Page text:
But in small ports such as St.Thomas, St.Martin, etc. it is heavy ... not only when disembarking at every port, but in those of small islands you feel like in a rush hour in London or New York. We did escape to those places where the crowds did not go. And disembarking did took too long tiime ...
The smaller ships are much more familiar. The service is more personally. The food is better - even on lower standard ships.
And for the ports and the people living there smaller ships up to 1000 pax are much better to avoid the crowds of tourists in the streets plus them who stay there for longer - yes crowds will spend a lot of money. But relaxed people in vacancy will spend a lot more because they have time. F.e. one day on a cruise in Rhodes we had been with 10 vessels there and the main shopping street has been only a see of heads ... The biggest vessels has been the Mistral. And now I think of with the same number in port of the new giants ... horryfing. And I belive a horror for the people of Rhodes even every 7th day in the season. They have to make vacancy after for themselves ...
For the Cruise lines it is logical to build more cost effective.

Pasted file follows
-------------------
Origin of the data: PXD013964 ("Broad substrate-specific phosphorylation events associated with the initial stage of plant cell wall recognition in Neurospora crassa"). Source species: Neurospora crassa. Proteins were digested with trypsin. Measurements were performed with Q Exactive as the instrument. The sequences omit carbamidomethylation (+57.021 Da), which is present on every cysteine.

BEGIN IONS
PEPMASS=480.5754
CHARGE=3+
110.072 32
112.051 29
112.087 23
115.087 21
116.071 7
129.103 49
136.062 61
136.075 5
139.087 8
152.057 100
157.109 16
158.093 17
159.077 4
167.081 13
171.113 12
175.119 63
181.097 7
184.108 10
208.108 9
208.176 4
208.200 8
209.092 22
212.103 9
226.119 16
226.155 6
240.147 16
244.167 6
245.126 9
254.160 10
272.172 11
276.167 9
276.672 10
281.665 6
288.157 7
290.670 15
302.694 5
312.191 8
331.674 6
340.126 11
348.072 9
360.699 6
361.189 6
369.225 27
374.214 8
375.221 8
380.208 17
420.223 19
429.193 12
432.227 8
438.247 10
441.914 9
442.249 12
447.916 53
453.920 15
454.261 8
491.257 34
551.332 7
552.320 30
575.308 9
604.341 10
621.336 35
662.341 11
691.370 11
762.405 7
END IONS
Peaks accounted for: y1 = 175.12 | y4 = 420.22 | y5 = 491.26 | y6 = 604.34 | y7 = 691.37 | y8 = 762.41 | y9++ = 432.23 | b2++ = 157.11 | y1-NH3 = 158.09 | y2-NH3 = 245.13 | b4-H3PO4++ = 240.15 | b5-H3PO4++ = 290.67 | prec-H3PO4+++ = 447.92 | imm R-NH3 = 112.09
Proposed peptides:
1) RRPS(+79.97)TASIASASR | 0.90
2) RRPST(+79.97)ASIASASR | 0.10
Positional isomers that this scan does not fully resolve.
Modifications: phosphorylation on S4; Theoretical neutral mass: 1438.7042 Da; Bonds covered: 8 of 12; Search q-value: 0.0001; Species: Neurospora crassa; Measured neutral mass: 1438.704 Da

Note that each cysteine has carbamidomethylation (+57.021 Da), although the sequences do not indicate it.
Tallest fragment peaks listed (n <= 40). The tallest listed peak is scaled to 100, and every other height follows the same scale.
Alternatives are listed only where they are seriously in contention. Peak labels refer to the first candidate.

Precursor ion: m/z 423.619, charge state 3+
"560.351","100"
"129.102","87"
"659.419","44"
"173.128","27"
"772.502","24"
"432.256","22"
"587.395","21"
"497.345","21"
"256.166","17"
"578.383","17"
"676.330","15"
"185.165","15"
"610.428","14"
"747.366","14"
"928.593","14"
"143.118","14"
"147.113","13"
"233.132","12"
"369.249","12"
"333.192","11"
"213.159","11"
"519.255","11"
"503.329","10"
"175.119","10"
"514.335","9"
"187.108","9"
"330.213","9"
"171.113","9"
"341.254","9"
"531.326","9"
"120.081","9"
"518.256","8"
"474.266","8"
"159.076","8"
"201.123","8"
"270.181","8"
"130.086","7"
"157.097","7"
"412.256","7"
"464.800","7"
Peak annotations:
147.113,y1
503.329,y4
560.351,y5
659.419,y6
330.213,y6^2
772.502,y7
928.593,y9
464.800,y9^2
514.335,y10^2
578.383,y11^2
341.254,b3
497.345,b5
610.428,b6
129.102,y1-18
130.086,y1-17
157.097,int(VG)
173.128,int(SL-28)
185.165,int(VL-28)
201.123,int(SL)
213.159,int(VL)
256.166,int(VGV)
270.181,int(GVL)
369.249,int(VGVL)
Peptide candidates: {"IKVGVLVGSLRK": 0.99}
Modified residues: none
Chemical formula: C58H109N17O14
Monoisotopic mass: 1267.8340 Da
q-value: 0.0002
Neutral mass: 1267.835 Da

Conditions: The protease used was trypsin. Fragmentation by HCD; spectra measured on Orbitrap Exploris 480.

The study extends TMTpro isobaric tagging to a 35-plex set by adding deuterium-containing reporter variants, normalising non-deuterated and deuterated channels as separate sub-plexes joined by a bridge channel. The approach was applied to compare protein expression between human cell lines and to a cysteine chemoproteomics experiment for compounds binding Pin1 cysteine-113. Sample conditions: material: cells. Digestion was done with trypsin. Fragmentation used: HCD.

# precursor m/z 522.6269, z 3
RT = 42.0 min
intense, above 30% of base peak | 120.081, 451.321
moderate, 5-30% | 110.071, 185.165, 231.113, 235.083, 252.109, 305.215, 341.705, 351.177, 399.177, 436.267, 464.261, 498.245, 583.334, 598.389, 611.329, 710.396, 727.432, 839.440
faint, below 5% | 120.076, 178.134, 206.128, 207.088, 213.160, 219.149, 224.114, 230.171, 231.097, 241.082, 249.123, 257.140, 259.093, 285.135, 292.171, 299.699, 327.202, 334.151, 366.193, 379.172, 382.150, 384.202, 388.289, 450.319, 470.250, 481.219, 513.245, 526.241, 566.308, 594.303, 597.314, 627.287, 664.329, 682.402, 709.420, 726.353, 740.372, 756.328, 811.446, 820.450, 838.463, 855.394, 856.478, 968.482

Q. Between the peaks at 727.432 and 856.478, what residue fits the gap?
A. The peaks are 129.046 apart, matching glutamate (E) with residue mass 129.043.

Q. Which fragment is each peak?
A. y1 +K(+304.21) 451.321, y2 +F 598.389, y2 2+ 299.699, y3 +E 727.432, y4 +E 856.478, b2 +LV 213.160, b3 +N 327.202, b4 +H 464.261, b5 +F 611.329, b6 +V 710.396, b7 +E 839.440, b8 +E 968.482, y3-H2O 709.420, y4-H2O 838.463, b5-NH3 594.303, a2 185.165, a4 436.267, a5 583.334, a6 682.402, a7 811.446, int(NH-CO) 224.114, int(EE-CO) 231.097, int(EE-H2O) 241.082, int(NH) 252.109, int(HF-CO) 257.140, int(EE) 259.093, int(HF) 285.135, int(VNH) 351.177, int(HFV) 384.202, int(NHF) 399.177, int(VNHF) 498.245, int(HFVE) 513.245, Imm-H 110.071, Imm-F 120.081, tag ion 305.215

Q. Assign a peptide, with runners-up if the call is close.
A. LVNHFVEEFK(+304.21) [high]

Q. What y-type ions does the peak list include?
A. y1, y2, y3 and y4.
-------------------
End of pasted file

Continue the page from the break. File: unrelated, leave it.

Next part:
But where will be the lust to feel the see on the megas? The relaxation for those who love to relaxe? The "gusto" to dine ...
Isn´t space the true luxury? ... as on board of the Europa ... or in ports like those on the Coté a Sur ...
I'm a people person, but I prefer not to cruise on large ships; just too many people and I'm not able to attend all events that I'd like to. If the schedule includes a lot of time in port, I am involved in land tours, etc., and I find no time for all those extras. Celebrity's Millennium is as large as I care to go.
My prespective is ... I sailed a few days on two "Tiger Cruises" (USS Carl Vincen and USS Nimitz ) at the end of 2 of my son's naval tours. Those aircraft carriers house some 5000 sailors. Considering that these new cruise ships house 5000 or more passengers plus a large staff and include large entertainment and dining areas... that's a lot of people and a lot of ship.